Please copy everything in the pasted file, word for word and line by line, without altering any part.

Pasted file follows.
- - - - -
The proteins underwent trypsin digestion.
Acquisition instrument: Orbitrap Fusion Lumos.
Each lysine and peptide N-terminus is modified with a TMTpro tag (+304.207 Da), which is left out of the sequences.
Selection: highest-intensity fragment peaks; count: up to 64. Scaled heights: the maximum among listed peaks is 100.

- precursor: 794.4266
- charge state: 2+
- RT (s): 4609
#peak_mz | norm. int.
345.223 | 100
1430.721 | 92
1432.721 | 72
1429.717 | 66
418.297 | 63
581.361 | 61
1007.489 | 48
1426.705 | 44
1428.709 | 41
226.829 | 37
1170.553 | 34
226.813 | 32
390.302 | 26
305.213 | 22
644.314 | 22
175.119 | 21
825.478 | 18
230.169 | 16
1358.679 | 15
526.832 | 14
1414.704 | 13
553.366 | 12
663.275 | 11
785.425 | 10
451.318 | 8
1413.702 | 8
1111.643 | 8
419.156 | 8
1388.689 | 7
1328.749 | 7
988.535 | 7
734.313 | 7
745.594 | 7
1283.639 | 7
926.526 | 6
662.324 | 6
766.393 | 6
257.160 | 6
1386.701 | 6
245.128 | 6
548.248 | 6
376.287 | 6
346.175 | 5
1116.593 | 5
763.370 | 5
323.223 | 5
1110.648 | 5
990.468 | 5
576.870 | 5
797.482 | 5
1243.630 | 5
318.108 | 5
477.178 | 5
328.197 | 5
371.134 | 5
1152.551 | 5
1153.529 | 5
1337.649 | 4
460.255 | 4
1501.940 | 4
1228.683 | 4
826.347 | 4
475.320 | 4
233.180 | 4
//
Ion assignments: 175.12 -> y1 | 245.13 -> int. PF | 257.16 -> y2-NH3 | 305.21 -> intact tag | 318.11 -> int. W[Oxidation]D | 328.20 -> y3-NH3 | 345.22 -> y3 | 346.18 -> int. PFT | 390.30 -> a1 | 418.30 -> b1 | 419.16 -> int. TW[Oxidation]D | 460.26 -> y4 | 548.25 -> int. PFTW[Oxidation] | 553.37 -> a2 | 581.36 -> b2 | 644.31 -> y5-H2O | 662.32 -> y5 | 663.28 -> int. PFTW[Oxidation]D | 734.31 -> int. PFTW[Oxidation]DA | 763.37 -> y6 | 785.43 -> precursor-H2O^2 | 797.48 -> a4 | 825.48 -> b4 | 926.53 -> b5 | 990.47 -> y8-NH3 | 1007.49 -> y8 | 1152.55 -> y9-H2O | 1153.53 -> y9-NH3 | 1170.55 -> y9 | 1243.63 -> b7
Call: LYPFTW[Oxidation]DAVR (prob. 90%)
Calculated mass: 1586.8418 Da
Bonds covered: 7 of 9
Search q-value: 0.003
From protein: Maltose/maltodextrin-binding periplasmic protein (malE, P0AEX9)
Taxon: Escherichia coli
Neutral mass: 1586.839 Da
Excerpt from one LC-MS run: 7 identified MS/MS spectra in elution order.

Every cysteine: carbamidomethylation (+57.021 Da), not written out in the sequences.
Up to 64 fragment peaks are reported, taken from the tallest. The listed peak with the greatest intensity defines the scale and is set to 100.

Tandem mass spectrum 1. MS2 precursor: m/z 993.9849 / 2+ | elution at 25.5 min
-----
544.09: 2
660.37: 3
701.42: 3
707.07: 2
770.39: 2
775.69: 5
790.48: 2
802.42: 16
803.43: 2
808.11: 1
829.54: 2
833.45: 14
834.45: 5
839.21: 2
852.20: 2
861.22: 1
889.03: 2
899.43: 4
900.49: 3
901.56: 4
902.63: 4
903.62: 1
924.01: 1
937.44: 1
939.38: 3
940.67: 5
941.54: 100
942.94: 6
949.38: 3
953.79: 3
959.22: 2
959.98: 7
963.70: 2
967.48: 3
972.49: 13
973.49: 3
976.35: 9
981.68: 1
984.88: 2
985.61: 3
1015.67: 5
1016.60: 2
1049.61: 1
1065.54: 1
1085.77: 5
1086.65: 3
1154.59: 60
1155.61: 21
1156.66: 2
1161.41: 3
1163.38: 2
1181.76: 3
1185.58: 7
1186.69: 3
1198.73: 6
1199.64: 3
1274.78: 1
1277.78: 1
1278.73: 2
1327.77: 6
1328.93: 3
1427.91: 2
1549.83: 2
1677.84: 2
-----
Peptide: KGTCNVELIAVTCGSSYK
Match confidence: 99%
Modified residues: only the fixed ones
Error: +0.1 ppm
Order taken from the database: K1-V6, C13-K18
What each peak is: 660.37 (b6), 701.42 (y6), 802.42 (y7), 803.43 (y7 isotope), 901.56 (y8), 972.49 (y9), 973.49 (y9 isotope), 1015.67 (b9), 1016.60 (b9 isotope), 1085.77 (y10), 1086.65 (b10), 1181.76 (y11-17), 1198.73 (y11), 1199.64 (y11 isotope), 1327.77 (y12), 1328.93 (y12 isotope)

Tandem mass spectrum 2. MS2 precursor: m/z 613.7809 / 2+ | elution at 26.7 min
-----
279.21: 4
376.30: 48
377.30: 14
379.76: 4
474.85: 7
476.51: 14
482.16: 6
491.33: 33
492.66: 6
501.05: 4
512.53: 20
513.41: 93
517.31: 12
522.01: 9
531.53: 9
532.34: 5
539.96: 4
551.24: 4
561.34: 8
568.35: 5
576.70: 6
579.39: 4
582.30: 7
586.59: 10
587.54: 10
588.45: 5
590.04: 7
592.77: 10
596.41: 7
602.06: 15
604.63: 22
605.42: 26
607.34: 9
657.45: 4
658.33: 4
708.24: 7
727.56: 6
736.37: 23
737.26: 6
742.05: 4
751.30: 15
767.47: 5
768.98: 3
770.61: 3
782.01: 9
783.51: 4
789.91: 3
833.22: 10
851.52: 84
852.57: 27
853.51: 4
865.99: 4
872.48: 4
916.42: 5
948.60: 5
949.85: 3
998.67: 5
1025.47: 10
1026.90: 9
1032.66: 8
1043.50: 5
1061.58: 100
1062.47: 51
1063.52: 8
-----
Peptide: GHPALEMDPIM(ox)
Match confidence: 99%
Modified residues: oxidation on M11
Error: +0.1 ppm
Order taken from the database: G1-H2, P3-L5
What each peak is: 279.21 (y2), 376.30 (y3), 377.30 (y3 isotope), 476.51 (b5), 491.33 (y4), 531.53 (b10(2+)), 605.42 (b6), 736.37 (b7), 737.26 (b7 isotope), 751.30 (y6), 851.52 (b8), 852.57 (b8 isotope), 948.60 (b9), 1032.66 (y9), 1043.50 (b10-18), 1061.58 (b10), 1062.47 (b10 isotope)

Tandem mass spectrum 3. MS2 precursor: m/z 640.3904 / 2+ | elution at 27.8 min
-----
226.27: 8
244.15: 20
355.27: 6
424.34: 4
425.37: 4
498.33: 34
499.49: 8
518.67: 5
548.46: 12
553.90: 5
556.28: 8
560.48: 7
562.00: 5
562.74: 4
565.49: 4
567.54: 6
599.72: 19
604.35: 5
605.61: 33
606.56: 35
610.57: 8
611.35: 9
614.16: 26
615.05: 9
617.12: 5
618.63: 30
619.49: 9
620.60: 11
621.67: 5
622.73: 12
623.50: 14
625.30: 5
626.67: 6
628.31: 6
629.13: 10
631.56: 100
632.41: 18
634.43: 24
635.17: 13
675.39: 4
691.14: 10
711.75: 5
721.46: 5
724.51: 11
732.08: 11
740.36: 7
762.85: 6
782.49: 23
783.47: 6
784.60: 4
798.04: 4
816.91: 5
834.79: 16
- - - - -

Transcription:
The proteins underwent trypsin digestion.
Acquisition instrument: Orbitrap Fusion Lumos.
Each lysine and peptide N-terminus is modified with a TMTpro tag (+304.207 Da), which is left out of the sequences.
Selection: highest-intensity fragment peaks; count: up to 64. Scaled heights: the maximum among listed peaks is 100.

- precursor: 794.4266
- charge state: 2+
- RT (s): 4609
#peak_mz | norm. int.
345.223 | 100
1430.721 | 92
1432.721 | 72
1429.717 | 66
418.297 | 63
581.361 | 61
1007.489 | 48
1426.705 | 44
1428.709 | 41
226.829 | 37
1170.553 | 34
226.813 | 32
390.302 | 26
305.213 | 22
644.314 | 22
175.119 | 21
825.478 | 18
230.169 | 16
1358.679 | 15
526.832 | 14
1414.704 | 13
553.366 | 12
663.275 | 11
785.425 | 10
451.318 | 8
1413.702 | 8
1111.643 | 8
419.156 | 8
1388.689 | 7
1328.749 | 7
988.535 | 7
734.313 | 7
745.594 | 7
1283.639 | 7
926.526 | 6
662.324 | 6
766.393 | 6
257.160 | 6
1386.701 | 6
245.128 | 6
548.248 | 6
376.287 | 6
346.175 | 5
1116.593 | 5
763.370 | 5
323.223 | 5
1110.648 | 5
990.468 | 5
576.870 | 5
797.482 | 5
1243.630 | 5
318.108 | 5
477.178 | 5
328.197 | 5
371.134 | 5
1152.551 | 5
1153.529 | 5
1337.649 | 4
460.255 | 4
1501.940 | 4
1228.683 | 4
826.347 | 4
475.320 | 4
233.180 | 4
//
Ion assignments: 175.12 -> y1 | 245.13 -> int. PF | 257.16 -> y2-NH3 | 305.21 -> intact tag | 318.11 -> int. W[Oxidation]D | 328.20 -> y3-NH3 | 345.22 -> y3 | 346.18 -> int. PFT | 390.30 -> a1 | 418.30 -> b1 | 419.16 -> int. TW[Oxidation]D | 460.26 -> y4 | 548.25 -> int. PFTW[Oxidation] | 553.37 -> a2 | 581.36 -> b2 | 644.31 -> y5-H2O | 662.32 -> y5 | 663.28 -> int. PFTW[Oxidation]D | 734.31 -> int. PFTW[Oxidation]DA | 763.37 -> y6 | 785.43 -> precursor-H2O^2 | 797.48 -> a4 | 825.48 -> b4 | 926.53 -> b5 | 990.47 -> y8-NH3 | 1007.49 -> y8 | 1152.55 -> y9-H2O | 1153.53 -> y9-NH3 | 1170.55 -> y9 | 1243.63 -> b7
Call: LYPFTW[Oxidation]DAVR (prob. 90%)
Calculated mass: 1586.8418 Da
Bonds covered: 7 of 9
Search q-value: 0.003
From protein: Maltose/maltodextrin-binding periplasmic protein (malE, P0AEX9)
Taxon: Escherichia coli
Neutral mass: 1586.839 Da
Excerpt from one LC-MS run: 7 identified MS/MS spectra in elution order.

Every cysteine: carbamidomethylation (+57.021 Da), not written out in the sequences.
Up to 64 fragment peaks are reported, taken from the tallest. The listed peak with the greatest intensity defines the scale and is set to 100.

Tandem mass spectrum 1. MS2 precursor: m/z 993.9849 / 2+ | elution at 25.5 min
-----
544.09: 2
660.37: 3
701.42: 3
707.07: 2
770.39: 2
775.69: 5
790.48: 2
802.42: 16
803.43: 2
808.11: 1
829.54: 2
833.45: 14
834.45: 5
839.21: 2
852.20: 2
861.22: 1
889.03: 2
899.43: 4
900.49: 3
901.56: 4
902.63: 4
903.62: 1
924.01: 1
937.44: 1
939.38: 3
940.67: 5
941.54: 100
942.94: 6
949.38: 3
953.79: 3
959.22: 2
959.98: 7
963.70: 2
967.48: 3
972.49: 13
973.49: 3
976.35: 9
981.68: 1
984.88: 2
985.61: 3
1015.67: 5
1016.60: 2
1049.61: 1
1065.54: 1
1085.77: 5
1086.65: 3
1154.59: 60
1155.61: 21
1156.66: 2
1161.41: 3
1163.38: 2
1181.76: 3
1185.58: 7
1186.69: 3
1198.73: 6
1199.64: 3
1274.78: 1
1277.78: 1
1278.73: 2
1327.77: 6
1328.93: 3
1427.91: 2
1549.83: 2
1677.84: 2
-----
Peptide: KGTCNVELIAVTCGSSYK
Match confidence: 99%
Modified residues: only the fixed ones
Error: +0.1 ppm
Order taken from the database: K1-V6, C13-K18
What each peak is: 660.37 (b6), 701.42 (y6), 802.42 (y7), 803.43 (y7 isotope), 901.56 (y8), 972.49 (y9), 973.49 (y9 isotope), 1015.67 (b9), 1016.60 (b9 isotope), 1085.77 (y10), 1086.65 (b10), 1181.76 (y11-17), 1198.73 (y11), 1199.64 (y11 isotope), 1327.77 (y12), 1328.93 (y12 isotope)

Tandem mass spectrum 2. MS2 precursor: m/z 613.7809 / 2+ | elution at 26.7 min
-----
279.21: 4
376.30: 48
377.30: 14
379.76: 4
474.85: 7
476.51: 14
482.16: 6
491.33: 33
492.66: 6
501.05: 4
512.53: 20
513.41: 93
517.31: 12
522.01: 9
531.53: 9
532.34: 5
539.96: 4
551.24: 4
561.34: 8
568.35: 5
576.70: 6
579.39: 4
582.30: 7
586.59: 10
587.54: 10
588.45: 5
590.04: 7
592.77: 10
596.41: 7
602.06: 15
604.63: 22
605.42: 26
607.34: 9
657.45: 4
658.33: 4
708.24: 7
727.56: 6
736.37: 23
737.26: 6
742.05: 4
751.30: 15
767.47: 5
768.98: 3
770.61: 3
782.01: 9
783.51: 4
789.91: 3
833.22: 10
851.52: 84
852.57: 27
853.51: 4
865.99: 4
872.48: 4
916.42: 5
948.60: 5
949.85: 3
998.67: 5
1025.47: 10
1026.90: 9
1032.66: 8
1043.50: 5
1061.58: 100
1062.47: 51
1063.52: 8
-----
Peptide: GHPALEMDPIM(ox)
Match confidence: 99%
Modified residues: oxidation on M11
Error: +0.1 ppm
Order taken from the database: G1-H2, P3-L5
What each peak is: 279.21 (y2), 376.30 (y3), 377.30 (y3 isotope), 476.51 (b5), 491.33 (y4), 531.53 (b10(2+)), 605.42 (b6), 736.37 (b7), 737.26 (b7 isotope), 751.30 (y6), 851.52 (b8), 852.57 (b8 isotope), 948.60 (b9), 1032.66 (y9), 1043.50 (b10-18), 1061.58 (b10), 1062.47 (b10 isotope)

Tandem mass spectrum 3. MS2 precursor: m/z 640.3904 / 2+ | elution at 27.8 min
-----
226.27: 8
244.15: 20
355.27: 6
424.34: 4
425.37: 4
498.33: 34
499.49: 8
518.67: 5
548.46: 12
553.90: 5
556.28: 8
560.48: 7
562.00: 5
562.74: 4
565.49: 4
567.54: 6
599.72: 19
604.35: 5
605.61: 33
606.56: 35
610.57: 8
611.35: 9
614.16: 26
615.05: 9
617.12: 5
618.63: 30
619.49: 9
620.60: 11
621.67: 5
622.73: 12
623.50: 14
625.30: 5
626.67: 6
628.31: 6
629.13: 10
631.56: 100
632.41: 18
634.43: 24
635.17: 13
675.39: 4
691.14: 10
711.75: 5
721.46: 5
724.51: 11
732.08: 11
740.36: 7
762.85: 6
782.49: 23
783.47: 6
784.60: 4
798.04: 4
816.91: 5
834.79: 16